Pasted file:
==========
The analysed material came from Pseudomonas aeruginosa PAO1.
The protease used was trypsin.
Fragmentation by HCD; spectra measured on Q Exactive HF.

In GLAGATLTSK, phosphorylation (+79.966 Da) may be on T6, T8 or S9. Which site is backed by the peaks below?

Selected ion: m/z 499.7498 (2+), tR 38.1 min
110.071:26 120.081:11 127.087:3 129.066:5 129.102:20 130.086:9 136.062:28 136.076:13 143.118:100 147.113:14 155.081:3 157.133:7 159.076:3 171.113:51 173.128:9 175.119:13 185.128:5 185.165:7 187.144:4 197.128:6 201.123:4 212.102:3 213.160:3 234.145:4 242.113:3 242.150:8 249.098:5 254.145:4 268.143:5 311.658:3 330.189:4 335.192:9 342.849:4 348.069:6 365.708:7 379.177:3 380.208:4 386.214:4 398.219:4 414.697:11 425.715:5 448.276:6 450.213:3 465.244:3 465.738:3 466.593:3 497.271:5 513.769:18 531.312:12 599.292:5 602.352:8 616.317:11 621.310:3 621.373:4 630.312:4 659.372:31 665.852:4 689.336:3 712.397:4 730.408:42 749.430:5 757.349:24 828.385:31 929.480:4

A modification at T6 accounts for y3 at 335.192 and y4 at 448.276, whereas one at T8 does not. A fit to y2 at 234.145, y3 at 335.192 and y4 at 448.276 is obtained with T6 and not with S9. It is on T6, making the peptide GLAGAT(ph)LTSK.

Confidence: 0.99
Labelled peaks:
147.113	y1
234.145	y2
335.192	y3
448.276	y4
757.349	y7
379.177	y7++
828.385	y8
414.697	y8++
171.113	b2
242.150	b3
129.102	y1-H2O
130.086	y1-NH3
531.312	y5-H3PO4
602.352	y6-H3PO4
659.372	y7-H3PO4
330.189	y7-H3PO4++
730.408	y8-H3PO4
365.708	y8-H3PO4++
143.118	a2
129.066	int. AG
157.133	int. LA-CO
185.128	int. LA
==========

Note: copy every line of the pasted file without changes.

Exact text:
The analysed material came from Pseudomonas aeruginosa PAO1.
The protease used was trypsin.
Fragmentation by HCD; spectra measured on Q Exactive HF.

In GLAGATLTSK, phosphorylation (+79.966 Da) may be on T6, T8 or S9. Which site is backed by the peaks below?

Selected ion: m/z 499.7498 (2+), tR 38.1 min
110.071:26 120.081:11 127.087:3 129.066:5 129.102:20 130.086:9 136.062:28 136.076:13 143.118:100 147.113:14 155.081:3 157.133:7 159.076:3 171.113:51 173.128:9 175.119:13 185.128:5 185.165:7 187.144:4 197.128:6 201.123:4 212.102:3 213.160:3 234.145:4 242.113:3 242.150:8 249.098:5 254.145:4 268.143:5 311.658:3 330.189:4 335.192:9 342.849:4 348.069:6 365.708:7 379.177:3 380.208:4 386.214:4 398.219:4 414.697:11 425.715:5 448.276:6 450.213:3 465.244:3 465.738:3 466.593:3 497.271:5 513.769:18 531.312:12 599.292:5 602.352:8 616.317:11 621.310:3 621.373:4 630.312:4 659.372:31 665.852:4 689.336:3 712.397:4 730.408:42 749.430:5 757.349:24 828.385:31 929.480:4

A modification at T6 accounts for y3 at 335.192 and y4 at 448.276, whereas one at T8 does not. A fit to y2 at 234.145, y3 at 335.192 and y4 at 448.276 is obtained with T6 and not with S9. It is on T6, making the peptide GLAGAT(ph)LTSK.

Confidence: 0.99
Labelled peaks:
147.113	y1
234.145	y2
335.192	y3
448.276	y4
757.349	y7
379.177	y7++
828.385	y8
414.697	y8++
171.113	b2
242.150	b3
129.102	y1-H2O
130.086	y1-NH3
531.312	y5-H3PO4
602.352	y6-H3PO4
659.372	y7-H3PO4
330.189	y7-H3PO4++
730.408	y8-H3PO4
365.708	y8-H3PO4++
143.118	a2
129.066	int. AG
157.133	int. LA-CO
185.128	int. LA